Tilapia lake virus (TiLV) is the main tilapia-infecting virus worldwide, causing serious economic losses. However, there is no vaccine for this viral disease. Here, TiLV ORF10 (TiLV-ORF10) encoding a protein with abundant epitopes was constructed into the eukaryotic expression vector pcDNA3.1, and used to evaluate the immune protective effects in Nile tilapia (Oreochromis niloticus). RT-PCR and western blot analyses conﬁrmed vaccine plasmid expression in tilapia muscle tissues. Moreover, the transcription levels of immunoglobulin M, toll-like receptor 2, myeloid differentiation factor 88, interleukin 8, tumor necrosis factor alpha, gamma-IFN, and nuclear factor κB immune-related genes were statistically signiﬁcantly upregulated in the spleen, liver, and kidney of vaccinated tilapias (P < 0.05). TiLV challenge experiments showed that relative percent survival (RPS) was signiﬁcantly enhanced in ﬁsh by this DNA vaccine. Moreover, RPS was enhanced further when using a higher amount of the DNA vaccine (85.72% RPS at a DNA dose of 45 μg pcDNA3.1–ORF10). Vaccination with pcDNA3.1–ORF10 signiﬁcantly reduced virus replication, as evidenced by the low amount of virus in the spleen, liver, and kidney of vaccinated tilapias after TiLV challenge. Thus, pcDNA3.1–ORF10 could induce protective immunity in tilapia and may be a potential vaccine candidate for controlling diseases caused by TiLV.
Subject: Biology And Life Sciences, Anatomy And Physiology Keywords: Neotropical non-human primates; serology; sylvatic cycles; Flavivirus; Dengue Virus; Saint Louis Encephalitis Virus; West Nile Virus
Online: 5 November 2020 (18:35:56 CET)
Arthropod-borne viruses belonging to the flavivirus genus possess an enormous relevance in public health. Neotropical non-human primates (NPs) have been proposed to be infected more frequently with flaviviruses due to their arboreal and diurnal habits, their genetic similarity to humans and their relative closeness to humans. However, the only known flavivirus in America that is maintained by sylvatic cycles involving NPs is Yellow Fever virus (YFV), and the NPs role as potential hosts of flaviviruses is still unknown. Here, we examined flavivirus exposure in 86 free range and captive NPs of Costa Rica to evaluate their involvement in flavivirus transmission cycles and their potential as flavivirus hosts. We used a highly-specific micro plaque reduction neutralization test (micro-PRNT) to determine the presence of antibodies against YFV, Dengue virus 1-4 (DENV), Zika virus, West Nile Virus (WNV) and Saint Louis Encephalitis virus (SLEV). We found evidence of seropositive NPs to DENV-1 8.2% (homotypic –3/86, heterotypic – 4/86), SLEV 15.1% (homotypic – 10/86, heterotypic – 2/86), WNV 2.3% (homotypic – 2/86) and 8.1% (7/86) undetermined Flavivirus species. No antibodies against YFV or ZIKV were found. This work provides compelling serological evidence of exposure in NPs of flaviviruses associated with urban cycles, i.e. DENV, and confirms decades of circulation of SLEV in the same environments. Also, the range of years of sampling and the socioeconomic region was statistically significant for the presence of Dengue and Flavivirus undetermined seropositive individuals, respectively. Both the years and socioeconomic regions with greater seroprevalence coincide with the years and socioeconomic regions with high numbers of Dengue human cases for the country. Our work suggests bidirectional? circulation of different flaviviruses between humans and wildlife with public health importance and underscores the necessity of further surveillance for flaviviruses in the humans/wildlife interface in Central America.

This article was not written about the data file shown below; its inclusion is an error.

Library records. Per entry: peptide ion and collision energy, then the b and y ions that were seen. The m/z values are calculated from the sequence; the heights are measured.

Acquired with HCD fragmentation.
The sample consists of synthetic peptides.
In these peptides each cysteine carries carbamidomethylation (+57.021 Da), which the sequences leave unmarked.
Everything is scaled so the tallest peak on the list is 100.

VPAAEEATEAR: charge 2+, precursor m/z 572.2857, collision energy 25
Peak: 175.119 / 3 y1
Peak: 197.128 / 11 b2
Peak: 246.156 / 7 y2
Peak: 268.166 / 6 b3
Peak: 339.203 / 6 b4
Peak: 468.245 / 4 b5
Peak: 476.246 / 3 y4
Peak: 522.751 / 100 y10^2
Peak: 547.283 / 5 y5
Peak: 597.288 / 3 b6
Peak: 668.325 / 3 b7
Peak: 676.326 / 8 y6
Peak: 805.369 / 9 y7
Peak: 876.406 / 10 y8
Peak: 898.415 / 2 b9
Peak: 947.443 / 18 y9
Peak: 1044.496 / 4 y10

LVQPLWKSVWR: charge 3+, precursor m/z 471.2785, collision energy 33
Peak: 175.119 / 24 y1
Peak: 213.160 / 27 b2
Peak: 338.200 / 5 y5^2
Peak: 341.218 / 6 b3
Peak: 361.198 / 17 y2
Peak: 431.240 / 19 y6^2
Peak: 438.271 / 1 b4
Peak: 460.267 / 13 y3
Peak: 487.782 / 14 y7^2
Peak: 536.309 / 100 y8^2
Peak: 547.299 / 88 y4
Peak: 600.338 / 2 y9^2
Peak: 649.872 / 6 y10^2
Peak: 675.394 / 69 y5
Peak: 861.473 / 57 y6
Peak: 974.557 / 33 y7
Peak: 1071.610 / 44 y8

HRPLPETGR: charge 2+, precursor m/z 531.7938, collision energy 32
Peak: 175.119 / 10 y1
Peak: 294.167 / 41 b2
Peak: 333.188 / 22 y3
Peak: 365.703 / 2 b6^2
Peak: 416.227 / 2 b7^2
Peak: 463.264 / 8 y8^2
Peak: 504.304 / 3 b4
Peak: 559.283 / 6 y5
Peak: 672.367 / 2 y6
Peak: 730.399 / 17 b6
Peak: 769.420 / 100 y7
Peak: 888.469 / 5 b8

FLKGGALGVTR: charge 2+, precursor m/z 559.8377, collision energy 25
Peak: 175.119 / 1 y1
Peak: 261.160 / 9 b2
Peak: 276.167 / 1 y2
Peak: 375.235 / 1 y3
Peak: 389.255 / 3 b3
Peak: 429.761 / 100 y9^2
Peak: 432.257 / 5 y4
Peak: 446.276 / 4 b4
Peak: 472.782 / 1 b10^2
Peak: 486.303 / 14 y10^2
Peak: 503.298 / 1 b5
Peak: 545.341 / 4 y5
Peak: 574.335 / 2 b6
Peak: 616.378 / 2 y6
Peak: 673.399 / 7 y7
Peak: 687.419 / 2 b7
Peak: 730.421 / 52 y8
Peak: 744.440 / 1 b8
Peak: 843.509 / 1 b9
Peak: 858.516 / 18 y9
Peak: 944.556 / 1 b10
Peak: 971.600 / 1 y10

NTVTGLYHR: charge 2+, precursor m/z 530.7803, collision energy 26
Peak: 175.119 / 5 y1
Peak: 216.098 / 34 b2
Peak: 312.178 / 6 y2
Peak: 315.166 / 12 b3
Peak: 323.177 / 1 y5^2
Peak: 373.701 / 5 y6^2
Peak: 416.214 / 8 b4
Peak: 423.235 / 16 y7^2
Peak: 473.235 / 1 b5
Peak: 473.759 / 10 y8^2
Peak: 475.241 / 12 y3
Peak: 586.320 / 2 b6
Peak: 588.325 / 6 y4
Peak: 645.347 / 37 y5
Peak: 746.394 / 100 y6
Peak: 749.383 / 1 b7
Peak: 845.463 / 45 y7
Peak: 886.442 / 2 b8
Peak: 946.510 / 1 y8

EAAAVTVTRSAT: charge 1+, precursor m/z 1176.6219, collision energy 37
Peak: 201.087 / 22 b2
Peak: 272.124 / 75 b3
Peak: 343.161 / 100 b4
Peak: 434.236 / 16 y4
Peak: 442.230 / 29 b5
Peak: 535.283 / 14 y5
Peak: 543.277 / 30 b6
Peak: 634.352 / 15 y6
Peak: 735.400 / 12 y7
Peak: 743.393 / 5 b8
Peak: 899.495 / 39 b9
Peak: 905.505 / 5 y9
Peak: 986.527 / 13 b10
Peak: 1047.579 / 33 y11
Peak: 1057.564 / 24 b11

BRIEF REPORT | doi:10.20944/preprints202004.0407.v2
Subject: Biology And Life Sciences, Immunology And Microbiology Keywords: covid; covid-19; SARS-CoV-2; zoonosis; ethnic disparities; health care disparities; virus strains; virus subtypes; virus variants
Online: 26 April 2020 (05:13:37 CEST)
A striking aspect of COVID-19 is the difference in the outcome of the infection between different countries, and different ethnic groups within one country. We surveyed the literature on SARS-CoV-2 complemented with comparative publications on SARS-CoV and other coronaviruses to capture the current understanding of virus – host interactions including virus subtypes, transmission, zoonotic aspects, and potential host determinants.
ARTICLE | doi:10.20944/preprints202310.1859.v1
Subject: Biology And Life Sciences, Virology Keywords: RNA virus; negeviruses; SP24 protein; taxonomy; membrane-embedded protein; virus evolution
Online: 30 October 2023 (08:42:49 CET)
This paper describes new horizons in the diversity and taxonomy of negev-like viruses encoding the membrane-embedded SP24 protein. First, our data extend the known host range of SP24-encoding negev-like viruses to include brown algae, fungi, green plants, the phylum Entoprocta, the phylum Mollusca, and vertebrates. Second, our phylogenetic analysis suggests that the evolution of the SP24 gene family may have involved frequent events of inter-order virus genome shuffling. Third, the identification of 2-3 copies of SP24 protein genes in some virus RNAs shows that virus genomes may have acquired additional SP24 genes during the evolutionary process due to duplications or new acquisition steps. Forth, the broad host specificity of some SP24-encoded viruses may be related to an important adaptive role of SP24. Fifth, insect and nematode genomes may acquire viral SP24 genes by putative horizontal transfer from negev-like viruses known to infect species of both taxa.
ARTICLE | doi:10.20944/preprints202308.2158.v1
Subject: Biology And Life Sciences, Virology Keywords: Ebola virus; measles virus; VP35; PKR; PACT; RIG-I; drug screen.
Online: 31 August 2023 (08:42:45 CEST)